From the monthly archives: "March 2006"

Big Bug in Pennsylvania
This big bug (about 2.5 in ) was in our garage in Western Pennsylvania. We found it in the evening on March 30th after a warm day. We looked at several websites to identify it but couldn’t match it exactly. It looks like the body of a roach but the upper part seems to have pinchers more like a boring beetle. Please help if you can.
Thanks
Travis

Hi Travis,
What a great photo of a Toe-Biter, or Giant Water Bug. They are aquatic, but also fly. They are attracted to lights and are sometimes called Electric Light Bugs, which could explain how it was drawn to your garage.

BEAUTIFUL MOTH
Hi Bugman.. I found this picture at a real estate site we are corresponding with in Dunlap, Tennessee. Someone building one of their log homes stopped and took this picture on the side of the house. They captured and kept this picture on their site. I decided to send it to you, in hopes you could identify it? It is gorgeous and seems rather large. Can you let me know what this spectacular, furry moth is? Thanks so much!
Nanette

Hi Nanette,
This moth is a Large Tolype, Tolype velleda, a relative of the Tent Caterpillar.

We are trying to identify these insects in our landscaping. They are about 3/4 inch long and maybe 1/4 inch wide with six legs. Some have just the yellowish stripe and others have the stripe and red rings. They mainly seem to face the same way and seem lethargic, they do not run and very easy to catch. There are hundreds of them on each plant. Thanks in any help identifying this insect that you can provide.
Sincerely
Stephen Clarke
Tampa Bay, Florida

Hi Stephen,
Thank you for getting back to us with your location. Often exact species identification depends upon a locale. These are early instar Eastern Lubber Grasshoppers, Romalea guttata. This is a highly variable species when it comes to coloration. Also, Grasshoppers are insects with incomplete metamorphosis, and the basic body shape remains unchanged through a series of molts. Each molt increases the size of the grasshopper, and also sometimes changes coloration. Often nymphs are differently colored than adults. The striping on the abdomen is very distinct in your photo, but most online images do not show this pattern. Just to be sure, we will inquire if Eric Eaton agrees with our identification.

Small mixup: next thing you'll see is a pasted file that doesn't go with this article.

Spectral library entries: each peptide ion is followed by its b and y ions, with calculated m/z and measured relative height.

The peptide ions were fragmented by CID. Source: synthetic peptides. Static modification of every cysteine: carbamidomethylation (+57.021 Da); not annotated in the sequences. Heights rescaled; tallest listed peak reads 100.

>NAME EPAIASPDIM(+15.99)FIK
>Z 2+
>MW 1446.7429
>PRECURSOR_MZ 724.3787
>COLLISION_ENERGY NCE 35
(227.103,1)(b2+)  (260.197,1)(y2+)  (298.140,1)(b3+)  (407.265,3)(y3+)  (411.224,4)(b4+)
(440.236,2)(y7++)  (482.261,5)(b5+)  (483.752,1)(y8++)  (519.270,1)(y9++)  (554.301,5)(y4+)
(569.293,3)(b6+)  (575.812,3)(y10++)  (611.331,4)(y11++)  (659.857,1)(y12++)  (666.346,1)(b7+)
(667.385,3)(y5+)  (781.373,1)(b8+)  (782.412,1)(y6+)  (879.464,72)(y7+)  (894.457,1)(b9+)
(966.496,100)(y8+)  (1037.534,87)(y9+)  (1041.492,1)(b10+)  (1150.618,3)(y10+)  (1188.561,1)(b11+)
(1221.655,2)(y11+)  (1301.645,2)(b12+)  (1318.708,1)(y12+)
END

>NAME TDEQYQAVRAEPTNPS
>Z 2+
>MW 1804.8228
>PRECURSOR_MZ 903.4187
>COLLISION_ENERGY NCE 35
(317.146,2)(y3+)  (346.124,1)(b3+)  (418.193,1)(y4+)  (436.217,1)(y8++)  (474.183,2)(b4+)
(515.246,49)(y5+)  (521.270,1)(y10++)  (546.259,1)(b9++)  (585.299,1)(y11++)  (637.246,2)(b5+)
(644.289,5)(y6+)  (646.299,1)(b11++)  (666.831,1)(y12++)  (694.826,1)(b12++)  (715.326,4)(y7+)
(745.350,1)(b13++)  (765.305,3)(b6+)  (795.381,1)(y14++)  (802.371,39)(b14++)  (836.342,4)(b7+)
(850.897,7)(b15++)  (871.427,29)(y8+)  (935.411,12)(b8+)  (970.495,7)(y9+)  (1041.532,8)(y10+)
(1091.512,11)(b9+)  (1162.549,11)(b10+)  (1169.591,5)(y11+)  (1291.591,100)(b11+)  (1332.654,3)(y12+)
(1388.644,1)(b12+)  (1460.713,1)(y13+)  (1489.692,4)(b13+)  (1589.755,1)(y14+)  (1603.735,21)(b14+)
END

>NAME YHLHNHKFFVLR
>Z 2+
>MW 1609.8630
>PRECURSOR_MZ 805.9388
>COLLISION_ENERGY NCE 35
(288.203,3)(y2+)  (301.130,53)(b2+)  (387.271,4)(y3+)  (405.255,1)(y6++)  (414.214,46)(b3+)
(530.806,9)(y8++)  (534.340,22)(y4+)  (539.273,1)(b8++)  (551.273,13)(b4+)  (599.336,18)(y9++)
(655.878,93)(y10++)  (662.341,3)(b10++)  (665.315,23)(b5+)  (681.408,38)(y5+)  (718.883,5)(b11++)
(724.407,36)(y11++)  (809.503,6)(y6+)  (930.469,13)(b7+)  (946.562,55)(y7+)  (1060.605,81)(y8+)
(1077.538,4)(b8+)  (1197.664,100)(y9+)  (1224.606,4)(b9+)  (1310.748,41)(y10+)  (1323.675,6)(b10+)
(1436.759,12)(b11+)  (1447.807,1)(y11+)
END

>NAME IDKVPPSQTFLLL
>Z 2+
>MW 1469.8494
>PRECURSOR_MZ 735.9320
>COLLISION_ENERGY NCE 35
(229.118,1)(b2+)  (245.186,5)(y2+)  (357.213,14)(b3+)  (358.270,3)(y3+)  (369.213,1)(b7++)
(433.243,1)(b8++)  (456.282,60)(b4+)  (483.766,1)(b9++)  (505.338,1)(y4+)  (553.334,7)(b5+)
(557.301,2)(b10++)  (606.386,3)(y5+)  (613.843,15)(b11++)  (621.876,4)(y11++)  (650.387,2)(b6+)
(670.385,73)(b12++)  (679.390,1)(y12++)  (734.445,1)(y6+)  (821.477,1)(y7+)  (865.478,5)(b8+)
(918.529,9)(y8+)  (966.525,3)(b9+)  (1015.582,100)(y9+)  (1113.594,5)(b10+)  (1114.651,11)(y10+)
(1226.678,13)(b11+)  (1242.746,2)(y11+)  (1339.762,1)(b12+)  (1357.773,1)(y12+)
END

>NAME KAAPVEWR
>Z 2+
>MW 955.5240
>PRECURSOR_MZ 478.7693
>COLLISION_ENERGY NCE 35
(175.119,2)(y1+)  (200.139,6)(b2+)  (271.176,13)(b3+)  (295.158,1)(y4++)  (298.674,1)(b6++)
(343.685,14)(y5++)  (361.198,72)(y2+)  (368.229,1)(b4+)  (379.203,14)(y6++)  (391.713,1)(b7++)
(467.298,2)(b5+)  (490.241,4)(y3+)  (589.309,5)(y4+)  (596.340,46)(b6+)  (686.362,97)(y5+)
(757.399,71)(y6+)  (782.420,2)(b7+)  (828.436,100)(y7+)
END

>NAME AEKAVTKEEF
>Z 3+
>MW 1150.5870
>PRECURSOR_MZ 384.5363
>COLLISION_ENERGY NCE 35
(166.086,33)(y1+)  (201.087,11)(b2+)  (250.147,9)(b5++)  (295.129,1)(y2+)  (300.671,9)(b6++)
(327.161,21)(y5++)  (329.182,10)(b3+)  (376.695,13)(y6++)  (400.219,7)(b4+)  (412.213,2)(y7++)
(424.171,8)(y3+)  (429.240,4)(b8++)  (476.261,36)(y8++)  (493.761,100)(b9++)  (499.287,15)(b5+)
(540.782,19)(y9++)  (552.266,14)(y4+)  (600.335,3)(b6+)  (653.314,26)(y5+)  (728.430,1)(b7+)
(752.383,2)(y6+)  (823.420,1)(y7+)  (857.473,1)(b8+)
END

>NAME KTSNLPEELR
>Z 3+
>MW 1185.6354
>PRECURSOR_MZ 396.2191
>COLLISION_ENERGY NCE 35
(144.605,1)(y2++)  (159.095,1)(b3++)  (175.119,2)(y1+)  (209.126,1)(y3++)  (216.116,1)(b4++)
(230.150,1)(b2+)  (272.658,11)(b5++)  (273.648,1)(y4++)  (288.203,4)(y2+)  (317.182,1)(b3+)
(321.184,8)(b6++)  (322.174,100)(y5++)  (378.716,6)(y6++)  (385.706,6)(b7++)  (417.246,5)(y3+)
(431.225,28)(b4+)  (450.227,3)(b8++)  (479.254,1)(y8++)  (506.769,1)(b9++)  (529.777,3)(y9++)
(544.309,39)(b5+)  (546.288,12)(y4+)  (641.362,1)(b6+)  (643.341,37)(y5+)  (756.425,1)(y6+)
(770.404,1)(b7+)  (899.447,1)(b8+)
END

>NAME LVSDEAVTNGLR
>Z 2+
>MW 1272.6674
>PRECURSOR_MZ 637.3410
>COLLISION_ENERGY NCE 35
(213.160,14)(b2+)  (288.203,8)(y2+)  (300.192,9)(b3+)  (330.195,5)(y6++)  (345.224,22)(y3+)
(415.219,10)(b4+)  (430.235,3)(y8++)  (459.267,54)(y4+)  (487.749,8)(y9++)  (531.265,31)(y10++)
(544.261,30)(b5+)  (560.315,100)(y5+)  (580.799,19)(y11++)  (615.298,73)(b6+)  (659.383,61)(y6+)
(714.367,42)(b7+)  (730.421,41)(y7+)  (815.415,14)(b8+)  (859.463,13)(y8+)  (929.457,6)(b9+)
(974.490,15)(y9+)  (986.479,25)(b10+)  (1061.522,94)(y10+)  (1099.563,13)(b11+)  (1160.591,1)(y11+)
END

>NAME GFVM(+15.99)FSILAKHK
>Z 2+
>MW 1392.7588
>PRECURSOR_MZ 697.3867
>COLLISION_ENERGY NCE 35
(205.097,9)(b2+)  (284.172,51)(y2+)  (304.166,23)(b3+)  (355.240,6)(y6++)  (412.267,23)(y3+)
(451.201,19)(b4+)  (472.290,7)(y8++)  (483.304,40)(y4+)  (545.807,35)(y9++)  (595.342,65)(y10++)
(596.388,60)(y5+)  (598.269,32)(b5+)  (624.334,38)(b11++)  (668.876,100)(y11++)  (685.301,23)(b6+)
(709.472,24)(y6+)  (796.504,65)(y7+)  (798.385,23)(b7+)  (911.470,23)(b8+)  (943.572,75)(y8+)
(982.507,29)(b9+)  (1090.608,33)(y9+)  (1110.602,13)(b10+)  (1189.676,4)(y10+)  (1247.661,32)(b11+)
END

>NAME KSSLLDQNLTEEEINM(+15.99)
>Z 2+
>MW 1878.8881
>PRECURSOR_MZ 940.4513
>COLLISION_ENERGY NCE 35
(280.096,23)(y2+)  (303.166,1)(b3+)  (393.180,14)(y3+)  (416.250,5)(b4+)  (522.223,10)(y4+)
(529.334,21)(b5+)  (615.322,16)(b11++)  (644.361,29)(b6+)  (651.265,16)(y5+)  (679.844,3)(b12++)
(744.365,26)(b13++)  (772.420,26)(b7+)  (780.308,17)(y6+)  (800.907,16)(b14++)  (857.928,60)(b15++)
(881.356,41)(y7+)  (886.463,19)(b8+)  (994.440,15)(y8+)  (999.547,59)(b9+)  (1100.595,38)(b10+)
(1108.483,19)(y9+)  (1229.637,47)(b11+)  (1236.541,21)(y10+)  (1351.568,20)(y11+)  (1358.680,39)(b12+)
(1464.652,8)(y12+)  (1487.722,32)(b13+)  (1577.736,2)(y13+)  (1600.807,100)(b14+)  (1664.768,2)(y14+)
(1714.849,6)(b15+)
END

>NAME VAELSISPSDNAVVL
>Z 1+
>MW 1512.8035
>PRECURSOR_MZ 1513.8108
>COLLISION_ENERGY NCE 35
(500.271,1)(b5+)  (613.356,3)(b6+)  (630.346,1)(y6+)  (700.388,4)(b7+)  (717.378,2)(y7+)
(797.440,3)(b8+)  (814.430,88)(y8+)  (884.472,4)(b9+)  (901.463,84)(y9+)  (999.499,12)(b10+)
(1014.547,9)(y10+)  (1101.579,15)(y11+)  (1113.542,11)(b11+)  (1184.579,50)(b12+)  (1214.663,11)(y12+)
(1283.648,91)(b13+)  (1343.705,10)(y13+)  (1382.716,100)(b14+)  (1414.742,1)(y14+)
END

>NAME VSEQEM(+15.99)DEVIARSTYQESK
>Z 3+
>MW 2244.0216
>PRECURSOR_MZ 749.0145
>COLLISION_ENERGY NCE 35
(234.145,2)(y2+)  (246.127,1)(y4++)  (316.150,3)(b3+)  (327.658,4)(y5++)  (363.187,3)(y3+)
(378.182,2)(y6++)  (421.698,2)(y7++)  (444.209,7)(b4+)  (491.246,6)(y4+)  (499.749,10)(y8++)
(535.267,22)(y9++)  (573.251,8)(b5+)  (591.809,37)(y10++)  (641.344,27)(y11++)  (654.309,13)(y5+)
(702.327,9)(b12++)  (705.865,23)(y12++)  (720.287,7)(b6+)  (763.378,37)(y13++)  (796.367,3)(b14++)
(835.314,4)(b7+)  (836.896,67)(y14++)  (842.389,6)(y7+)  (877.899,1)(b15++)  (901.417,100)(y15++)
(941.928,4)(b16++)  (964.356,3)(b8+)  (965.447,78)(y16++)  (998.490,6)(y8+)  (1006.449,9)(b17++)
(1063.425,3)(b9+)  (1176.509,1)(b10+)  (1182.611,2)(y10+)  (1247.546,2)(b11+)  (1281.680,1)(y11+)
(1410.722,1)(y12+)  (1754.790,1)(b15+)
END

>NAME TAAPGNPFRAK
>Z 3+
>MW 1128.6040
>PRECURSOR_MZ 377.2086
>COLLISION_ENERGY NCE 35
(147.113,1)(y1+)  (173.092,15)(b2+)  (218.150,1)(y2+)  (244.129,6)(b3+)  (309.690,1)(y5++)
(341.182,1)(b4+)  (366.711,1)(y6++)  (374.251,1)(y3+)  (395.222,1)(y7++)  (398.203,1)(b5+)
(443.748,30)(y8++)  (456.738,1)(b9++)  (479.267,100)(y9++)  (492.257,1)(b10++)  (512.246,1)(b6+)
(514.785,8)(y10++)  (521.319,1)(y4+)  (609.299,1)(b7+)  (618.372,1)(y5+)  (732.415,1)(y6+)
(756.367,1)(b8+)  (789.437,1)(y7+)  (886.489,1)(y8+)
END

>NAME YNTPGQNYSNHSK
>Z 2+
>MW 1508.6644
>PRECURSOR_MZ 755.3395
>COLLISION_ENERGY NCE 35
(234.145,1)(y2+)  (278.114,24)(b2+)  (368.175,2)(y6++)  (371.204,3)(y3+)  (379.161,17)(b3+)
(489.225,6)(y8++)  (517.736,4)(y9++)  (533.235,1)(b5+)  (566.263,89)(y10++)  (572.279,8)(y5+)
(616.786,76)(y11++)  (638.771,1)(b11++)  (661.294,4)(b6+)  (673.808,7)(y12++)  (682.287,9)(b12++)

Unidentified caterpillar from West Palm Beach, Florida
Hello there,
I hope you can help me identify this caterpillar. I was hiking through a Florida scrub natural area in Boca Raton and came across hundreds (maybe thousands) of these guys tearing into the local scrub oak trees. They really liked the new growth! They were only found on the oaks – so they are very specific. They also sting! What are they?
Ann Mathews
Environmental Analyst
Palm Beach County
Dept. of Environmental Resources Management

Hi Ann,
This is a Buck Moth Caterpillar. Visually, it matches the New England Buck Moth Caterpillar, Hemileuca lucina, that we found on BugGuide. Oak is the food plant. The map we found does not list the range as far south as Florida. A related species, the Eastern Buck Moth, Hemileuca maia, is found in Florida, but the caterpillar looks different than your specimen. It also feeds on Oak. At any rate, we are sure of the genus and the fact that it is a Buck Moth.

What is it?
Hi,
We live in Provence in the south of France. We found this bug in the grass on Saturday morning. Do you know what it is, we could not id it from our books? We think it rather beautiful though.
Kind regards
Annabelle Hill

Hi Anabelle,
Several months past we received an image of this lovely Ground Beetle from Vermont, and at that time we were unaware that Carabus auratus had been introduced to the U.S. Thanks to you, now we have a lovey photo of it on its native soil.

they’re here again!
Hello there
These smart looking bugs appear in my garden here in France every year, but I cannot find out what they are. They are about 8mm long and although this photo was taken on march 29 they seem to be full size adults and the younger (smaller) ones arrive later in the summer, but with exactly the same markings. Thanks for the website,
Colin EXLEY

Hi Colin,
These are Firebugs, Pyrrhocoris apterus, a common species in continental Europe. Yours is our second letter from France today. We suspect some publicity perhaps?

Hi again, No publicity that I know of just good old google. The locals call the firebugs